| By Tina Greenbaum

In my last article, I spoke about the necessity to redefine “pressure” so that you can begin to experience it as something normal and to even welcome it. It’s been said that the best players, under pressure, rise to the occasion and begin to play even better, whereas players with lesser mental toughness, fall apart when the going gets rough.

So, what are some of the skills that you need to learn and practice, so that you can be one of those competitors who forces your opponent to truly earn every point?

A great competitor is a flexible thinker
That means that the player can adjust very quickly to a changing environment of the game. As you know, with every point you win or lose, your emotions have the capacity to change as quickly as the score. This tendency can play havoc both with your mind and your performance.

Many players understand that they need to continuously re-focus their attention and calm their nerves. The problem is that they don’t know how to do it. It’s important for each individual to have their own, what I call, “Home Base.” That means you have developed a word, a phrase, a sensation or ritual that immediately brings to mind a calm feeling and a clear mind. You’ve seen players bounce the ball several times, turn around in between points, or pluck their strings. They are gathering themselves and getting ready for the next point. Once you have established what that will be for you, you need to practice it over and over again, just like any other skill you want to master. This concept of repetition and practice leads us to the next important tip.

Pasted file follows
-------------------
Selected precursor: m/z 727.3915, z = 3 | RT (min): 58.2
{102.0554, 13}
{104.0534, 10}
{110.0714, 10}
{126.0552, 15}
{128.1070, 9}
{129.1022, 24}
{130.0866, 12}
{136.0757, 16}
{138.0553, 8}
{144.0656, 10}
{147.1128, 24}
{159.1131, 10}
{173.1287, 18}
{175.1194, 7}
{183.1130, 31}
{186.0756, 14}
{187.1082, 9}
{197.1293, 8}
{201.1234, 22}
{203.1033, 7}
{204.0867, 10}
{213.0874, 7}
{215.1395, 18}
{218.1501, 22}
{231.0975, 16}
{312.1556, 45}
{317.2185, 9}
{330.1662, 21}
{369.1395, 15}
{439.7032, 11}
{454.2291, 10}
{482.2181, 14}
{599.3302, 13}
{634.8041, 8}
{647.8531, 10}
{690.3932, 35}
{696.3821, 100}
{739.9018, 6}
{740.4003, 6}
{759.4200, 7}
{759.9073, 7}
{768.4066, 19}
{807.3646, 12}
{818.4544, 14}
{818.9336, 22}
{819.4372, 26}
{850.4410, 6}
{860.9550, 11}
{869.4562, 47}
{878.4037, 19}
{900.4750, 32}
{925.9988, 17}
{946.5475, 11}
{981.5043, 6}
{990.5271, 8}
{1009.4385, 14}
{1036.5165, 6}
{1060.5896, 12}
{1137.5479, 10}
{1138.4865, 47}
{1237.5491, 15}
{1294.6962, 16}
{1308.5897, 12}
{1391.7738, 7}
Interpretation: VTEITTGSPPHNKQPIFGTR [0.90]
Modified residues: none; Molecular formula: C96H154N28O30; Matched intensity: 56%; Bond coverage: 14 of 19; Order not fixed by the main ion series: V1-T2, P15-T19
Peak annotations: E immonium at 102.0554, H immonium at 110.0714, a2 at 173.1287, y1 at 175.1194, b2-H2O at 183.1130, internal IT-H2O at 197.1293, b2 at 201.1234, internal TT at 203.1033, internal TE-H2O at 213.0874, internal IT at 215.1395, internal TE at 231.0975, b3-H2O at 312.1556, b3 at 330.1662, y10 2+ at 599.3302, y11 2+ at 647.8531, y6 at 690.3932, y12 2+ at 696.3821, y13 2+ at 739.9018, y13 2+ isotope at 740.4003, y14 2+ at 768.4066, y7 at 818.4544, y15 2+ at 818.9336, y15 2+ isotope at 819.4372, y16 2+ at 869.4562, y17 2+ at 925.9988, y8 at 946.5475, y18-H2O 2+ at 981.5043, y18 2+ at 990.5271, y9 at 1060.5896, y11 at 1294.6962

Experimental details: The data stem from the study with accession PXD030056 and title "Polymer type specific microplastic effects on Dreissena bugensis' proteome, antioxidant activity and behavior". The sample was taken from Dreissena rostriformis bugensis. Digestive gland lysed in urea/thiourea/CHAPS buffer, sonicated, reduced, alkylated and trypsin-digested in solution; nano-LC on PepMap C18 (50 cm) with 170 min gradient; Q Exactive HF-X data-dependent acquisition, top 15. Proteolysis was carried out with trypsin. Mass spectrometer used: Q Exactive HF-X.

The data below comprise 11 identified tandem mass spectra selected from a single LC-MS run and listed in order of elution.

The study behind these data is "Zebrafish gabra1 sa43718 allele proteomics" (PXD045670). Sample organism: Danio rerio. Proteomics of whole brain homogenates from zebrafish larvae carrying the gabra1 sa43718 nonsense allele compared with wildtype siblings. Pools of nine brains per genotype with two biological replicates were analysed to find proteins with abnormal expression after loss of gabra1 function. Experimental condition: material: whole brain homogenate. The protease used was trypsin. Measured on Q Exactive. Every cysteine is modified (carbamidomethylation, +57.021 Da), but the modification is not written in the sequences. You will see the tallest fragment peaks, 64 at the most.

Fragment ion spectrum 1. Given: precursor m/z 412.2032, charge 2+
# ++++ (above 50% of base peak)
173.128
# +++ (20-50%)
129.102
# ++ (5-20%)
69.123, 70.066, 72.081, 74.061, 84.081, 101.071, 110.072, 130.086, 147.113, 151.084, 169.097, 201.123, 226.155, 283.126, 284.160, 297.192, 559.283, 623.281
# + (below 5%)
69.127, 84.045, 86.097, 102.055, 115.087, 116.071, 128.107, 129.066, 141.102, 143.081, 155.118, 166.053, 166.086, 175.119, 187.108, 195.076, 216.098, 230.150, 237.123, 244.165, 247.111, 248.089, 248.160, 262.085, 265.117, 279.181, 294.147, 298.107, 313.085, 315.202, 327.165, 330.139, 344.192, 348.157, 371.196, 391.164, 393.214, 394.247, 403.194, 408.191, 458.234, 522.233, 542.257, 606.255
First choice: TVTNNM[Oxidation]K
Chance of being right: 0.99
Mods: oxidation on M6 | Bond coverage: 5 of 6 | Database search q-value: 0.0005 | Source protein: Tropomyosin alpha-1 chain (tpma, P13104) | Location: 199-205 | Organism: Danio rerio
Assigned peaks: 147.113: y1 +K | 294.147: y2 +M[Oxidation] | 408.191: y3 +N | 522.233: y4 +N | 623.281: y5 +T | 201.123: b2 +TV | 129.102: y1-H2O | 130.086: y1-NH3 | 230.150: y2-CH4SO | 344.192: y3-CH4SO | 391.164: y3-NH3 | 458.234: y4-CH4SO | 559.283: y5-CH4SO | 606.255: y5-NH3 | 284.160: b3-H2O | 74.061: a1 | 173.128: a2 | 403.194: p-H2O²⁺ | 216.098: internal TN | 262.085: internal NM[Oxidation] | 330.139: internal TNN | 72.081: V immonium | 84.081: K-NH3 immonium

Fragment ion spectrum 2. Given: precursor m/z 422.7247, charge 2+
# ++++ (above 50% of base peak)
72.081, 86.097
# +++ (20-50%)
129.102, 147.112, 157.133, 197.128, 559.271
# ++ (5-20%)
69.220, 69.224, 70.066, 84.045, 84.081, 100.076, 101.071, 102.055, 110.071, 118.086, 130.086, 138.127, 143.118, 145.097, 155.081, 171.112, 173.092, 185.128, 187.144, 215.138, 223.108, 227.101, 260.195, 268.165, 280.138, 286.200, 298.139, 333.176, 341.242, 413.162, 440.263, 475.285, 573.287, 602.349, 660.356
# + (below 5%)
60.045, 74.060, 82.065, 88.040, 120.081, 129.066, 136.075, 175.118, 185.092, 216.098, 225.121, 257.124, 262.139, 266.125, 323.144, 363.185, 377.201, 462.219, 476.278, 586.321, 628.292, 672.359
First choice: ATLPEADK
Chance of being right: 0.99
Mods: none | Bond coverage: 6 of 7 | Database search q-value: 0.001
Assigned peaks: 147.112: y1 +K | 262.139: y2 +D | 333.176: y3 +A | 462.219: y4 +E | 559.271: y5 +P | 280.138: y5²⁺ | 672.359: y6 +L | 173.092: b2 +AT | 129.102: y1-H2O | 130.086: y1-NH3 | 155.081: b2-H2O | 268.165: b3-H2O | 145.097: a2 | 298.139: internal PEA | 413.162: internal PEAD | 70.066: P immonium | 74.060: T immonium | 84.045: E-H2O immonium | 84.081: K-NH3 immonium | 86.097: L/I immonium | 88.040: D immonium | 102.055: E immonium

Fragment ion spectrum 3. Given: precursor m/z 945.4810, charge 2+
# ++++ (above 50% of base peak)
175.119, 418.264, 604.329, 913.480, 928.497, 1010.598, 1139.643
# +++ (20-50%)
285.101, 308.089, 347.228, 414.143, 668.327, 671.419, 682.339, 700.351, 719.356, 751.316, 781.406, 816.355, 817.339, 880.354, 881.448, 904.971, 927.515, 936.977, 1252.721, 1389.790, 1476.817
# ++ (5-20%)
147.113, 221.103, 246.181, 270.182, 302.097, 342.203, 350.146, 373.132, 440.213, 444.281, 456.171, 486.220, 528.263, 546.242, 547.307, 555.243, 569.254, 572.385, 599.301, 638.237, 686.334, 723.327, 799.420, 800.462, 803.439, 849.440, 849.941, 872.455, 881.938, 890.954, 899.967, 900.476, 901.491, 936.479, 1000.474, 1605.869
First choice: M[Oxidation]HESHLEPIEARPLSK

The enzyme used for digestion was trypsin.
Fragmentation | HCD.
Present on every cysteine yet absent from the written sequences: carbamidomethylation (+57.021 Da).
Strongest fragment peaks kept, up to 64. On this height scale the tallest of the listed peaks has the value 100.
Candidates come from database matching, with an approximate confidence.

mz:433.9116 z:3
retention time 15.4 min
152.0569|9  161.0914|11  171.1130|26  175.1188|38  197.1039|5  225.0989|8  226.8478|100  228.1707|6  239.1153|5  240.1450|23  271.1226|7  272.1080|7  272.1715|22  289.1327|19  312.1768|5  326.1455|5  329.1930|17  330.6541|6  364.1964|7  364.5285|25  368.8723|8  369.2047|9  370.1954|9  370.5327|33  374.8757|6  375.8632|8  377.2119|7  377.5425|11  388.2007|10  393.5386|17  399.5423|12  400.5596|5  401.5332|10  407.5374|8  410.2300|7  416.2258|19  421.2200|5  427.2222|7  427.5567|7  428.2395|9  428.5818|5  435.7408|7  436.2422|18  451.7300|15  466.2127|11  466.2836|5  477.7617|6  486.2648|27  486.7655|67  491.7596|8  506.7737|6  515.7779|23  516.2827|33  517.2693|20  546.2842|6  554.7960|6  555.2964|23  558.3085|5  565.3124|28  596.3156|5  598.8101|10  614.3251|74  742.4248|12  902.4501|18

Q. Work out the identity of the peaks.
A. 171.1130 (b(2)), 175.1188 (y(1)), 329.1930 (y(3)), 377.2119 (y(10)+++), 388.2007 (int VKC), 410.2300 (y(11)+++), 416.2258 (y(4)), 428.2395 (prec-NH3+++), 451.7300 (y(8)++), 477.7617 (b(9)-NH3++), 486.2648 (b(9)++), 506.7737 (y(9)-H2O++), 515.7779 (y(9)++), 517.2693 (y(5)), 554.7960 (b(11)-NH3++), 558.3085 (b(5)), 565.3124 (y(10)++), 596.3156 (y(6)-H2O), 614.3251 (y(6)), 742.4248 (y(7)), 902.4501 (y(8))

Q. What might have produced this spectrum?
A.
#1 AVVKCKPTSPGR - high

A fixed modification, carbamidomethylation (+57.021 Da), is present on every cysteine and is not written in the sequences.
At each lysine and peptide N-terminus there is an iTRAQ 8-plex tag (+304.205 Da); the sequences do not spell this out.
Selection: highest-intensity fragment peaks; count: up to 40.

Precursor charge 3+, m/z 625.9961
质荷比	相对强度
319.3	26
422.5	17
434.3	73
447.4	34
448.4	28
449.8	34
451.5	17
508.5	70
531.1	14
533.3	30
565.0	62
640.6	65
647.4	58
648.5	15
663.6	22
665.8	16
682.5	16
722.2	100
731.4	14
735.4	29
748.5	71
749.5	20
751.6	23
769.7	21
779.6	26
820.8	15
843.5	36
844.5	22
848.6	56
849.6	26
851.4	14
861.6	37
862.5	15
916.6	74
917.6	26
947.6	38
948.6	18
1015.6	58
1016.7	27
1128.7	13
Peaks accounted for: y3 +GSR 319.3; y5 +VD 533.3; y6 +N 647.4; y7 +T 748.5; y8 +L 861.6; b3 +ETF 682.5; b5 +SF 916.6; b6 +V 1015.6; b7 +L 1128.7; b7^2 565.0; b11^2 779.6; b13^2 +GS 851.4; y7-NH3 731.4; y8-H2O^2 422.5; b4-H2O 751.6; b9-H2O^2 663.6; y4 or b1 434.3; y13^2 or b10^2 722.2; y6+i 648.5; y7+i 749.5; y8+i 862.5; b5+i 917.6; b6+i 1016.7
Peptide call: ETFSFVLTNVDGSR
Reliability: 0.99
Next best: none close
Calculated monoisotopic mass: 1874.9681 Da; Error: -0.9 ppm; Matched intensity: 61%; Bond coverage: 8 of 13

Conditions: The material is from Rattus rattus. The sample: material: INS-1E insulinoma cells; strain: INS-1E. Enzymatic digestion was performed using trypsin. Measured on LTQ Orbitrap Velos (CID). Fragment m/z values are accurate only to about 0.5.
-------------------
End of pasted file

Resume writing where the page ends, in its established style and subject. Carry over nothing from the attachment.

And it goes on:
Challenge yourself at the edge of your ability
There is a certain spot where you learn best. It could be called your “sweet spot.” If we don’t ask anything of ourselves, we never improve. If we ask too much of ourselves, we get frustrated and overwhelmed and are likely to quit. So you want to find that place where you’re “stretching,” but know that the skill you are working on is within your reach. I had a coach who once said to me, “We can never go any faster than our nervous system will allow.” So if you are one of those folks who pushes yourself and ends up angry because you’re not succeeding, remember that you might be setting yourself up for failure.

In his book, The Peaceful Warrior, author Daniel Millman talks about “The Law of Accommodation.” This universal law says, “If you ask of yourself a little bit more than you are comfortable with every day, then your ‘body/mind’ will accommodate to the new level.”

So, rest assured that if you follow these two tips, you will be on your way to becoming calm, cool and collected on the court … and a force to be reckoned with!

Tina Greenbaum, LCSW

<p>Tina Greenbaum, LCSW is a sport psychology consultant and a holistic psychotherapist. She works with tennis players of all levels in learning how to manage their emotions on the court. She shares this passion with her partner, Fred Sperber, a professional tennis instructor of 28 years in a six-week program called Tennis to the Max where they combine mental skills training with on court execution. She may be reached by e-mail at <a href="mailto:tina@tennistothemax.com">tina@tennistothemax.com</a> or visit <a href="http://www.tennistothemax.com" onclick="window.open(this.href,'wwwtennistothemaxcom','resizable=no,location=no,menubar=no,scrollbars=no,status=no,toolbar=no,fullscreen=no,dependent=no,status'); return false">www.tennistothemax.com</a>.</p>